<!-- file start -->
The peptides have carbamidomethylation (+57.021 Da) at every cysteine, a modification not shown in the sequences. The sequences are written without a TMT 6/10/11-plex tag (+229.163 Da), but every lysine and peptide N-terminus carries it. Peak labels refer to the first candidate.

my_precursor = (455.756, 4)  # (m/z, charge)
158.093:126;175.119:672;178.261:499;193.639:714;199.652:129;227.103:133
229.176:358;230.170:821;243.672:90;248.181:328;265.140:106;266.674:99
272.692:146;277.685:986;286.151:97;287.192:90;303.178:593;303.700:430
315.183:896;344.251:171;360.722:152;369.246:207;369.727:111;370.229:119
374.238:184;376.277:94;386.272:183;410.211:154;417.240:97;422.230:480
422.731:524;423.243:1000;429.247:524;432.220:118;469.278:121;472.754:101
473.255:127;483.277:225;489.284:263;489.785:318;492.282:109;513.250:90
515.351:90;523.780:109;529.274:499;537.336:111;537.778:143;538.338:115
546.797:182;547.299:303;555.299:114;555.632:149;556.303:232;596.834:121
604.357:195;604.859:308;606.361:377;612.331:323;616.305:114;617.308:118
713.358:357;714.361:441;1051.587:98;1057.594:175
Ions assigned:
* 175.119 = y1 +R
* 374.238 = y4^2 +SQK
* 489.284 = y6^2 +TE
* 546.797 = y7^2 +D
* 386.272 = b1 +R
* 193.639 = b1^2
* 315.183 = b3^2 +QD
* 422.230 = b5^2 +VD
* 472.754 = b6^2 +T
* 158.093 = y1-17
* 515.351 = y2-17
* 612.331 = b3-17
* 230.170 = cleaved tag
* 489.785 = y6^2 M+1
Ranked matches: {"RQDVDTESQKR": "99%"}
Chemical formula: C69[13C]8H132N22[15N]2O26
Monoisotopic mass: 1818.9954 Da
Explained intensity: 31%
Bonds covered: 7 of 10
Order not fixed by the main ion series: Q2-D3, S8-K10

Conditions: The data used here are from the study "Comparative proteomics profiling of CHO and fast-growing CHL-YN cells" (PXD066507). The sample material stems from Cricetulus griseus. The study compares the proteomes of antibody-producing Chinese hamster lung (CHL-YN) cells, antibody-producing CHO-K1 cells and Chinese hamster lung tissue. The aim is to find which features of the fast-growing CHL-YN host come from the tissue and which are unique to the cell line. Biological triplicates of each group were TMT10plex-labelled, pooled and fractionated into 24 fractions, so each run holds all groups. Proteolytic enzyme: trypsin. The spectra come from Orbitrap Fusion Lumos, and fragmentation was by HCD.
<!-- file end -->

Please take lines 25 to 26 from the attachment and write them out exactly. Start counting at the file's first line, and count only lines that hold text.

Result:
* 515.351 = y2-17
* 612.331 = b3-17